Format

Send to

Choose Destination
See comment in PubMed Commons below
J AAPOS. 2012 Dec;16(6):501-7. doi: 10.1016/j.jaapos.2012.09.004.

An update on progress and the changing epidemiology of causes of childhood blindness worldwide.

Author information

1
Department of Ophthalmology, Baylor College of Medicine, Houston, Texas 77030, USA.

Abstract

PURPOSE:

To summarize the available data on pediatric blinding disease worldwide and to present current information on childhood blindness in the United States.

METHODS:

A systematic search of world literature published since 1999 was conducted. Data also were solicited from each state school for the blind in the United States.

RESULTS:

In developing countries, 7% to 31% of childhood blindness and visual impairment is avoidable, 10% to 58% is treatable, and 3% to 28% is preventable. Corneal opacification is the leading cause of blindness in Africa, but the rate has decreased significantly from 56% in 1999 to 28% in 2012. There is no national registry of the blind in the United States, and most schools for the blind do not maintain data regarding the cause of blindness in their students. From those schools that do have such information, the top three causes are cortical visual impairment, optic nerve hypoplasia, and retinopathy of prematurity, which have not changed in past 10 years.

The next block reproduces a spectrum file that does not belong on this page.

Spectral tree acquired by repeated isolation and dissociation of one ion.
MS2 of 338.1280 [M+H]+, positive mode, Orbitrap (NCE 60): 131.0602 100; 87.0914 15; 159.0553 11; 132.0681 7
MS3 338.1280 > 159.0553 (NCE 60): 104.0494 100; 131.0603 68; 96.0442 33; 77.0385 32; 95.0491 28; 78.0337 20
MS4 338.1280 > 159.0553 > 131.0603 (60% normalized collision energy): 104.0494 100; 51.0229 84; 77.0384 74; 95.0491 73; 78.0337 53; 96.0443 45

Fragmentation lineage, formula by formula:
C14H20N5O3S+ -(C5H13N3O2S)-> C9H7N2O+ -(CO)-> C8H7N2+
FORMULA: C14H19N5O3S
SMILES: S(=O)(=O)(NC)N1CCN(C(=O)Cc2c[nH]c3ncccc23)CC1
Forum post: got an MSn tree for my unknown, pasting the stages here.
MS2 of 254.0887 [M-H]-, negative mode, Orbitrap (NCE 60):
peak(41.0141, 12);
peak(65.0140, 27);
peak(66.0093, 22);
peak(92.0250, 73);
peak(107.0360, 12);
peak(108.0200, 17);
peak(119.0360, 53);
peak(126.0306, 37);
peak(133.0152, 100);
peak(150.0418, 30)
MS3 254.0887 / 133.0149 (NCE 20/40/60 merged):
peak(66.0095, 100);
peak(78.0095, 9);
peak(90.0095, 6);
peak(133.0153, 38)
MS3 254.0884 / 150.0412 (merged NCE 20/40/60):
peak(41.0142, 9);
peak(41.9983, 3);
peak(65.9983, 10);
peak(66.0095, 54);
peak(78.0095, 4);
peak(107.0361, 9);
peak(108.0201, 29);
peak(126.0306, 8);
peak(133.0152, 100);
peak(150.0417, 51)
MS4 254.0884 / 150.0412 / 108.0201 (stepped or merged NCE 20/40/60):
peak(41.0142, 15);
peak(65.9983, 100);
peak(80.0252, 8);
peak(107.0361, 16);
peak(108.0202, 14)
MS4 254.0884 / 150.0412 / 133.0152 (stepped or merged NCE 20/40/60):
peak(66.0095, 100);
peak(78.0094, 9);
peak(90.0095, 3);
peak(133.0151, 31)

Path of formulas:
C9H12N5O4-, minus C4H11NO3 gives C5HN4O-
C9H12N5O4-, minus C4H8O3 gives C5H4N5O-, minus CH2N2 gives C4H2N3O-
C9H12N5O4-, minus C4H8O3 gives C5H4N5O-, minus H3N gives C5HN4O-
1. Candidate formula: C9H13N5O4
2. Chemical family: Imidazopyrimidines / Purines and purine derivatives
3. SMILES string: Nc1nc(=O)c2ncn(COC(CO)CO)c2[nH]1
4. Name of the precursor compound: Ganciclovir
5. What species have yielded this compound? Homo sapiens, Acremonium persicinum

CONCLUSIONS:

There are marked regional differences in the causes of blindness in children, apparently based on socioeconomic factors that limit prevention and treatment schemes. In the United States, the 3 leading causes of childhood blindness appear to be cortical visual impairment, optic nerve hypoplasia, and retinopathy of prematurity; a national registry of the blind would allow accumulation of more complete and reliable data for accurate determination of the prevalence of each.

PMID:
23237744
DOI:
10.1016/j.jaapos.2012.09.004
[Indexed for MEDLINE]
PubMed Commons home

PubMed Commons

0 comments
How to join PubMed Commons

    Supplemental Content

    Full text links

    Icon for Elsevier Science
    Loading ...
    Support Center